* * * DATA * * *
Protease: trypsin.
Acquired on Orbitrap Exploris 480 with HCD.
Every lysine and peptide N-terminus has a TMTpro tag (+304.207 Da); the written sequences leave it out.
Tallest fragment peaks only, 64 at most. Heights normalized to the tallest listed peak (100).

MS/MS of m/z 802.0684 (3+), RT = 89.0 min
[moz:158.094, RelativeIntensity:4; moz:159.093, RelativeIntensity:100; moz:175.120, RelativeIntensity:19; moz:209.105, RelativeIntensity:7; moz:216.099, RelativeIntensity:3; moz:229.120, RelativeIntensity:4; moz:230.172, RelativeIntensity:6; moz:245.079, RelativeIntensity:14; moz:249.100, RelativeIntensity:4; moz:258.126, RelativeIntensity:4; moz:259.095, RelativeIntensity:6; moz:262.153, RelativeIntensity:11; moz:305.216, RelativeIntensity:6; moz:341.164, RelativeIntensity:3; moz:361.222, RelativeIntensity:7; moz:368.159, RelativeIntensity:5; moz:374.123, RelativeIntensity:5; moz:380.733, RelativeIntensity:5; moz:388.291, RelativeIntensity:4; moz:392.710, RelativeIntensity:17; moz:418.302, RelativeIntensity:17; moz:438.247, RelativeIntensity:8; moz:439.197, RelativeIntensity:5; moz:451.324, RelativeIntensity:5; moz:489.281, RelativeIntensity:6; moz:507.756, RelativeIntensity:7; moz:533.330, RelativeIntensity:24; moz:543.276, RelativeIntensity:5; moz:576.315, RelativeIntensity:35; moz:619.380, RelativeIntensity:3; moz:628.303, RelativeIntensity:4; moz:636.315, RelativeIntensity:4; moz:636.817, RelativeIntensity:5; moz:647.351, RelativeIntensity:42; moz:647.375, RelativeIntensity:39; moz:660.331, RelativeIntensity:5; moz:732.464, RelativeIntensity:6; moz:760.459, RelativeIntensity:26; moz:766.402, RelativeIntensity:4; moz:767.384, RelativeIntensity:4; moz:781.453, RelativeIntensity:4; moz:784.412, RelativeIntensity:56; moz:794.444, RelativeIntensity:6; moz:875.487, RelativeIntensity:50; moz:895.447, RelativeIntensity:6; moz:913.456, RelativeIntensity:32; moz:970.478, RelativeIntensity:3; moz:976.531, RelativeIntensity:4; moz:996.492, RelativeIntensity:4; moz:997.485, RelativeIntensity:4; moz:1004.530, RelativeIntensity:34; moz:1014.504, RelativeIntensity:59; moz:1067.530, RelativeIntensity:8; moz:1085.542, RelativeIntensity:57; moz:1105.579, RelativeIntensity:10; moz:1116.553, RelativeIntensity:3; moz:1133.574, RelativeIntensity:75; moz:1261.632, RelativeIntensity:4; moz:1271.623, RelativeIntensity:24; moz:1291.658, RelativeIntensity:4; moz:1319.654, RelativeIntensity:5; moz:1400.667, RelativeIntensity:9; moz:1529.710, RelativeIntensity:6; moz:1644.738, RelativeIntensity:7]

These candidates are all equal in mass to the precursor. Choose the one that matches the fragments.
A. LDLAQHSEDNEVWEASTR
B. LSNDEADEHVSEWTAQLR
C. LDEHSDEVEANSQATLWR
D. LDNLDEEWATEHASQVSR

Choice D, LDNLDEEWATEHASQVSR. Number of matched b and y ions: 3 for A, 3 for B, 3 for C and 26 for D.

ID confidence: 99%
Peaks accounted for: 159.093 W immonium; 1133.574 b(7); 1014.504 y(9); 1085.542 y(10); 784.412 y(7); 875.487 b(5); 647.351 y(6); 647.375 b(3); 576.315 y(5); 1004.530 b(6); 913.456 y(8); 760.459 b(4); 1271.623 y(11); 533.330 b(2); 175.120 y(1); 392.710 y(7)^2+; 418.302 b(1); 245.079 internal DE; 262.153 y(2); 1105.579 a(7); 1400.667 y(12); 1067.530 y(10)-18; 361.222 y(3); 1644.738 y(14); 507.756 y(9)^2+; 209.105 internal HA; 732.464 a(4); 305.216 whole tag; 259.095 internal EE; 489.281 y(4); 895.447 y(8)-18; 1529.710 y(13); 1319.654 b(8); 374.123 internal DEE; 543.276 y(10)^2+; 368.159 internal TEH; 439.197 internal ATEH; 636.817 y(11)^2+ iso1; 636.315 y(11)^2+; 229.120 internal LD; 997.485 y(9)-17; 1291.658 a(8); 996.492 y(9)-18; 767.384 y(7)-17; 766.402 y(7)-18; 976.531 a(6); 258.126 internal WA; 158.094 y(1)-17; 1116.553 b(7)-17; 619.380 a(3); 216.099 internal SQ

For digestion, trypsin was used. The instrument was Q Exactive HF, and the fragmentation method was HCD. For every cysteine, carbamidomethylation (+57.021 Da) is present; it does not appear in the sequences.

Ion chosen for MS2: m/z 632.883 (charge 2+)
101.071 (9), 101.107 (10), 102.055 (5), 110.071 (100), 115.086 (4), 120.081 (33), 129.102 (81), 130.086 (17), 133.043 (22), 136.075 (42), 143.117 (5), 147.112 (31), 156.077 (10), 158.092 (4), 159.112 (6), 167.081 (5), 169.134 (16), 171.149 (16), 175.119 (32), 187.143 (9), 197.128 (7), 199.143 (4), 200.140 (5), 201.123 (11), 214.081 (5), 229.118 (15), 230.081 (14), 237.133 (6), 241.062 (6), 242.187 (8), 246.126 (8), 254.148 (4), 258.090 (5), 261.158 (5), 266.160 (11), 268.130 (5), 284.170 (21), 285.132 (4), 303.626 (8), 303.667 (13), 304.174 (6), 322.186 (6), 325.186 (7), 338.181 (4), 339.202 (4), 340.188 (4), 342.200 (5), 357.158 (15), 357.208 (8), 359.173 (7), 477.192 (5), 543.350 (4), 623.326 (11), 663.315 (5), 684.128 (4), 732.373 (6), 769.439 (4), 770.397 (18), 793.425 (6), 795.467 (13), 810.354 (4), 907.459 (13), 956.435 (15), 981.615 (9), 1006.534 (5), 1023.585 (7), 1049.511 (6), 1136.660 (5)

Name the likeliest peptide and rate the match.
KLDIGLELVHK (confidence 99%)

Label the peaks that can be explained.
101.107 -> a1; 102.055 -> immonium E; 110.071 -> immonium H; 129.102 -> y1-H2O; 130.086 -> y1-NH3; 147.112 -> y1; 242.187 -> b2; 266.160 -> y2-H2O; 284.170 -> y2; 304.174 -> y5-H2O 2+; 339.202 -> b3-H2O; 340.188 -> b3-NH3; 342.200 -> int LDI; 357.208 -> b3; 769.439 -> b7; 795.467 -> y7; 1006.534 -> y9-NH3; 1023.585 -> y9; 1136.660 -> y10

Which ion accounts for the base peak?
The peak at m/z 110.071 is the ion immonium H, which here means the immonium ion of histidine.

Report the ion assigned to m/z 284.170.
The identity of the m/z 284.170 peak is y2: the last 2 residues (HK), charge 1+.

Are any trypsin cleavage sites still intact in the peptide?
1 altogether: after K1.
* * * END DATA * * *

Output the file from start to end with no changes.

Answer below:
Protease: trypsin.
Acquired on Orbitrap Exploris 480 with HCD.
Every lysine and peptide N-terminus has a TMTpro tag (+304.207 Da); the written sequences leave it out.
Tallest fragment peaks only, 64 at most. Heights normalized to the tallest listed peak (100).

MS/MS of m/z 802.0684 (3+), RT = 89.0 min
[moz:158.094, RelativeIntensity:4; moz:159.093, RelativeIntensity:100; moz:175.120, RelativeIntensity:19; moz:209.105, RelativeIntensity:7; moz:216.099, RelativeIntensity:3; moz:229.120, RelativeIntensity:4; moz:230.172, RelativeIntensity:6; moz:245.079, RelativeIntensity:14; moz:249.100, RelativeIntensity:4; moz:258.126, RelativeIntensity:4; moz:259.095, RelativeIntensity:6; moz:262.153, RelativeIntensity:11; moz:305.216, RelativeIntensity:6; moz:341.164, RelativeIntensity:3; moz:361.222, RelativeIntensity:7; moz:368.159, RelativeIntensity:5; moz:374.123, RelativeIntensity:5; moz:380.733, RelativeIntensity:5; moz:388.291, RelativeIntensity:4; moz:392.710, RelativeIntensity:17; moz:418.302, RelativeIntensity:17; moz:438.247, RelativeIntensity:8; moz:439.197, RelativeIntensity:5; moz:451.324, RelativeIntensity:5; moz:489.281, RelativeIntensity:6; moz:507.756, RelativeIntensity:7; moz:533.330, RelativeIntensity:24; moz:543.276, RelativeIntensity:5; moz:576.315, RelativeIntensity:35; moz:619.380, RelativeIntensity:3; moz:628.303, RelativeIntensity:4; moz:636.315, RelativeIntensity:4; moz:636.817, RelativeIntensity:5; moz:647.351, RelativeIntensity:42; moz:647.375, RelativeIntensity:39; moz:660.331, RelativeIntensity:5; moz:732.464, RelativeIntensity:6; moz:760.459, RelativeIntensity:26; moz:766.402, RelativeIntensity:4; moz:767.384, RelativeIntensity:4; moz:781.453, RelativeIntensity:4; moz:784.412, RelativeIntensity:56; moz:794.444, RelativeIntensity:6; moz:875.487, RelativeIntensity:50; moz:895.447, RelativeIntensity:6; moz:913.456, RelativeIntensity:32; moz:970.478, RelativeIntensity:3; moz:976.531, RelativeIntensity:4; moz:996.492, RelativeIntensity:4; moz:997.485, RelativeIntensity:4; moz:1004.530, RelativeIntensity:34; moz:1014.504, RelativeIntensity:59; moz:1067.530, RelativeIntensity:8; moz:1085.542, RelativeIntensity:57; moz:1105.579, RelativeIntensity:10; moz:1116.553, RelativeIntensity:3; moz:1133.574, RelativeIntensity:75; moz:1261.632, RelativeIntensity:4; moz:1271.623, RelativeIntensity:24; moz:1291.658, RelativeIntensity:4; moz:1319.654, RelativeIntensity:5; moz:1400.667, RelativeIntensity:9; moz:1529.710, RelativeIntensity:6; moz:1644.738, RelativeIntensity:7]

These candidates are all equal in mass to the precursor. Choose the one that matches the fragments.
A. LDLAQHSEDNEVWEASTR
B. LSNDEADEHVSEWTAQLR
C. LDEHSDEVEANSQATLWR
D. LDNLDEEWATEHASQVSR

Choice D, LDNLDEEWATEHASQVSR. Number of matched b and y ions: 3 for A, 3 for B, 3 for C and 26 for D.

ID confidence: 99%
Peaks accounted for: 159.093 W immonium; 1133.574 b(7); 1014.504 y(9); 1085.542 y(10); 784.412 y(7); 875.487 b(5); 647.351 y(6); 647.375 b(3); 576.315 y(5); 1004.530 b(6); 913.456 y(8); 760.459 b(4); 1271.623 y(11); 533.330 b(2); 175.120 y(1); 392.710 y(7)^2+; 418.302 b(1); 245.079 internal DE; 262.153 y(2); 1105.579 a(7); 1400.667 y(12); 1067.530 y(10)-18; 361.222 y(3); 1644.738 y(14); 507.756 y(9)^2+; 209.105 internal HA; 732.464 a(4); 305.216 whole tag; 259.095 internal EE; 489.281 y(4); 895.447 y(8)-18; 1529.710 y(13); 1319.654 b(8); 374.123 internal DEE; 543.276 y(10)^2+; 368.159 internal TEH; 439.197 internal ATEH; 636.817 y(11)^2+ iso1; 636.315 y(11)^2+; 229.120 internal LD; 997.485 y(9)-17; 1291.658 a(8); 996.492 y(9)-18; 767.384 y(7)-17; 766.402 y(7)-18; 976.531 a(6); 258.126 internal WA; 158.094 y(1)-17; 1116.553 b(7)-17; 619.380 a(3); 216.099 internal SQ

For digestion, trypsin was used. The instrument was Q Exactive HF, and the fragmentation method was HCD. For every cysteine, carbamidomethylation (+57.021 Da) is present; it does not appear in the sequences.

Ion chosen for MS2: m/z 632.883 (charge 2+)
101.071 (9), 101.107 (10), 102.055 (5), 110.071 (100), 115.086 (4), 120.081 (33), 129.102 (81), 130.086 (17), 133.043 (22), 136.075 (42), 143.117 (5), 147.112 (31), 156.077 (10), 158.092 (4), 159.112 (6), 167.081 (5), 169.134 (16), 171.149 (16), 175.119 (32), 187.143 (9), 197.128 (7), 199.143 (4), 200.140 (5), 201.123 (11), 214.081 (5), 229.118 (15), 230.081 (14), 237.133 (6), 241.062 (6), 242.187 (8), 246.126 (8), 254.148 (4), 258.090 (5), 261.158 (5), 266.160 (11), 268.130 (5), 284.170 (21), 285.132 (4), 303.626 (8), 303.667 (13), 304.174 (6), 322.186 (6), 325.186 (7), 338.181 (4), 339.202 (4), 340.188 (4), 342.200 (5), 357.158 (15), 357.208 (8), 359.173 (7), 477.192 (5), 543.350 (4), 623.326 (11), 663.315 (5), 684.128 (4), 732.373 (6), 769.439 (4), 770.397 (18), 793.425 (6), 795.467 (13), 810.354 (4), 907.459 (13), 956.435 (15), 981.615 (9), 1006.534 (5), 1023.585 (7), 1049.511 (6), 1136.660 (5)

Name the likeliest peptide and rate the match.
KLDIGLELVHK (confidence 99%)

Label the peaks that can be explained.
101.107 -> a1; 102.055 -> immonium E; 110.071 -> immonium H; 129.102 -> y1-H2O; 130.086 -> y1-NH3; 147.112 -> y1; 242.187 -> b2; 266.160 -> y2-H2O; 284.170 -> y2; 304.174 -> y5-H2O 2+; 339.202 -> b3-H2O; 340.188 -> b3-NH3; 342.200 -> int LDI; 357.208 -> b3; 769.439 -> b7; 795.467 -> y7; 1006.534 -> y9-NH3; 1023.585 -> y9; 1136.660 -> y10

Which ion accounts for the base peak?
The peak at m/z 110.071 is the ion immonium H, which here means the immonium ion of histidine.

Report the ion assigned to m/z 284.170.
The identity of the m/z 284.170 peak is y2: the last 2 residues (HK), charge 1+.

Are any trypsin cleavage sites still intact in the peptide?
1 altogether: after K1.